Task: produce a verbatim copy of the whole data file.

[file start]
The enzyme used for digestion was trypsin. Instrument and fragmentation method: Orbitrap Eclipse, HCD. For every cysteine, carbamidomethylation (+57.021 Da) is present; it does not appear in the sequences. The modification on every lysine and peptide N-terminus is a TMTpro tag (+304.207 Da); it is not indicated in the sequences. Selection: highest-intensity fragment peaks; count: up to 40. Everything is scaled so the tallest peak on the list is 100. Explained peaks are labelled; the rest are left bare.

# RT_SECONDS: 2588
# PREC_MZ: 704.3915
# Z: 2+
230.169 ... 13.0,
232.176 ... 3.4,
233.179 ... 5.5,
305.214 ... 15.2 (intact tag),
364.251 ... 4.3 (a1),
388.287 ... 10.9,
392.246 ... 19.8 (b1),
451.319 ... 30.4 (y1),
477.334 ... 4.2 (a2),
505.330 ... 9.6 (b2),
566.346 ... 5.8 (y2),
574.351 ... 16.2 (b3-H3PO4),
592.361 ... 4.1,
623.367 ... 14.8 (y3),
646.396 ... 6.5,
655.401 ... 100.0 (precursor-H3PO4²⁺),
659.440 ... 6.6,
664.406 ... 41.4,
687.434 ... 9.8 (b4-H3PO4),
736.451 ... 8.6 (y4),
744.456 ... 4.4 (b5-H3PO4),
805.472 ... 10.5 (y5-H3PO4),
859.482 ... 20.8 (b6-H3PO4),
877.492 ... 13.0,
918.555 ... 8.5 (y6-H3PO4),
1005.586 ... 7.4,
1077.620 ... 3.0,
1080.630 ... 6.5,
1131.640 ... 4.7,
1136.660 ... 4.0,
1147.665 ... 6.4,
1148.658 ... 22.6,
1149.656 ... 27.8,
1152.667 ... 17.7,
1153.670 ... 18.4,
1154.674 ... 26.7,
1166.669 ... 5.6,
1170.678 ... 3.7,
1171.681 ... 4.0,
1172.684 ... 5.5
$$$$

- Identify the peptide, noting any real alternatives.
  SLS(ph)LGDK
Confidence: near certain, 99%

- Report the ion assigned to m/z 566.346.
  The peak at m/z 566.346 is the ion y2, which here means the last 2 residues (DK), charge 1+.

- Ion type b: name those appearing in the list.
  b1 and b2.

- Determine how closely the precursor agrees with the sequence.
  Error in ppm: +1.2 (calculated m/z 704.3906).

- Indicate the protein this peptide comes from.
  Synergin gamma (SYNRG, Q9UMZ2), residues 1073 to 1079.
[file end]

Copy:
The enzyme used for digestion was trypsin. Instrument and fragmentation method: Orbitrap Eclipse, HCD. For every cysteine, carbamidomethylation (+57.021 Da) is present; it does not appear in the sequences. The modification on every lysine and peptide N-terminus is a TMTpro tag (+304.207 Da); it is not indicated in the sequences. Selection: highest-intensity fragment peaks; count: up to 40. Everything is scaled so the tallest peak on the list is 100. Explained peaks are labelled; the rest are left bare.

# RT_SECONDS: 2588
# PREC_MZ: 704.3915
# Z: 2+
230.169 ... 13.0,
232.176 ... 3.4,
233.179 ... 5.5,
305.214 ... 15.2 (intact tag),
364.251 ... 4.3 (a1),
388.287 ... 10.9,
392.246 ... 19.8 (b1),
451.319 ... 30.4 (y1),
477.334 ... 4.2 (a2),
505.330 ... 9.6 (b2),
566.346 ... 5.8 (y2),
574.351 ... 16.2 (b3-H3PO4),
592.361 ... 4.1,
623.367 ... 14.8 (y3),
646.396 ... 6.5,
655.401 ... 100.0 (precursor-H3PO4²⁺),
659.440 ... 6.6,
664.406 ... 41.4,
687.434 ... 9.8 (b4-H3PO4),
736.451 ... 8.6 (y4),
744.456 ... 4.4 (b5-H3PO4),
805.472 ... 10.5 (y5-H3PO4),
859.482 ... 20.8 (b6-H3PO4),
877.492 ... 13.0,
918.555 ... 8.5 (y6-H3PO4),
1005.586 ... 7.4,
1077.620 ... 3.0,
1080.630 ... 6.5,
1131.640 ... 4.7,
1136.660 ... 4.0,
1147.665 ... 6.4,
1148.658 ... 22.6,
1149.656 ... 27.8,
1152.667 ... 17.7,
1153.670 ... 18.4,
1154.674 ... 26.7,
1166.669 ... 5.6,
1170.678 ... 3.7,
1171.681 ... 4.0,
1172.684 ... 5.5
$$$$

- Identify the peptide, noting any real alternatives.
  SLS(ph)LGDK
Confidence: near certain, 99%

- Report the ion assigned to m/z 566.346.
  The peak at m/z 566.346 is the ion y2, which here means the last 2 residues (DK), charge 1+.

- Ion type b: name those appearing in the list.
  b1 and b2.

- Determine how closely the precursor agrees with the sequence.
  Error in ppm: +1.2 (calculated m/z 704.3906).

- Indicate the protein this peptide comes from.
  Synergin gamma (SYNRG, Q9UMZ2), residues 1073 to 1079.